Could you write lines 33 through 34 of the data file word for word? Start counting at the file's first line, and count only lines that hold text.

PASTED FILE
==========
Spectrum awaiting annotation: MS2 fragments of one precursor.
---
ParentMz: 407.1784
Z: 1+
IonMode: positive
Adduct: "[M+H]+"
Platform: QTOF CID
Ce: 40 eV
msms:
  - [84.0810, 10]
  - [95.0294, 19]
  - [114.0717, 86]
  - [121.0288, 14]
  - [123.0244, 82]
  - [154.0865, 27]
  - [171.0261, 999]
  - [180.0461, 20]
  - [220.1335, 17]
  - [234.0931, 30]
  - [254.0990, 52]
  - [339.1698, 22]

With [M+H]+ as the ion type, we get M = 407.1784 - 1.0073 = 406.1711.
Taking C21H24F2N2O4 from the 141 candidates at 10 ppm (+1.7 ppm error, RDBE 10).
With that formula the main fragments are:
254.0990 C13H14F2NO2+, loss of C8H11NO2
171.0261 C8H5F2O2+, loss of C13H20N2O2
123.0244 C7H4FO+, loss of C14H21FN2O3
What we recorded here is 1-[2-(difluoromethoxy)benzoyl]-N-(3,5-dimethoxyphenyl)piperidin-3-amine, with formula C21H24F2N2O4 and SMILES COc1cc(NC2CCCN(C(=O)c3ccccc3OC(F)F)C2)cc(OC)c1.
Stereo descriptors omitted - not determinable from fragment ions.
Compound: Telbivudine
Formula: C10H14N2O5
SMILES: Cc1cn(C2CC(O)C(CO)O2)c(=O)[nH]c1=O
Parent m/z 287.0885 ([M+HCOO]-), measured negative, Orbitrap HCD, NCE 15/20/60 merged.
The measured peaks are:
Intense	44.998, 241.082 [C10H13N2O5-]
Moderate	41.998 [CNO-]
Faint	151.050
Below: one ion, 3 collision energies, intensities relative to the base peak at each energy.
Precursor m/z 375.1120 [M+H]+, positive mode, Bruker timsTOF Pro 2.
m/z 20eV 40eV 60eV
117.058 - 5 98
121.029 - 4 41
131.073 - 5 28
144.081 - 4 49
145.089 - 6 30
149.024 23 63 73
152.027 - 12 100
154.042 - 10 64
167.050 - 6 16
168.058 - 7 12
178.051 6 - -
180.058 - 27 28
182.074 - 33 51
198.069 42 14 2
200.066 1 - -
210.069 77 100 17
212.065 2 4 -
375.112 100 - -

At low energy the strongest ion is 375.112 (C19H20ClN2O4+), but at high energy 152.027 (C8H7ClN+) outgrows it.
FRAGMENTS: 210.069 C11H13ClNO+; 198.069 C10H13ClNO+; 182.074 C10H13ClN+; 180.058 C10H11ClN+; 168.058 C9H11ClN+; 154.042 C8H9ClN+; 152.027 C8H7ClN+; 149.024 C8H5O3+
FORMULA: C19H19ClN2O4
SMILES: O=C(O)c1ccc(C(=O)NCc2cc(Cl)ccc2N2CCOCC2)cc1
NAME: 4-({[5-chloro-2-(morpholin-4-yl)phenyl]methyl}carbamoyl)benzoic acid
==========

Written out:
Parent m/z 287.0885 ([M+HCOO]-), measured negative, Orbitrap HCD, NCE 15/20/60 merged.
The measured peaks are: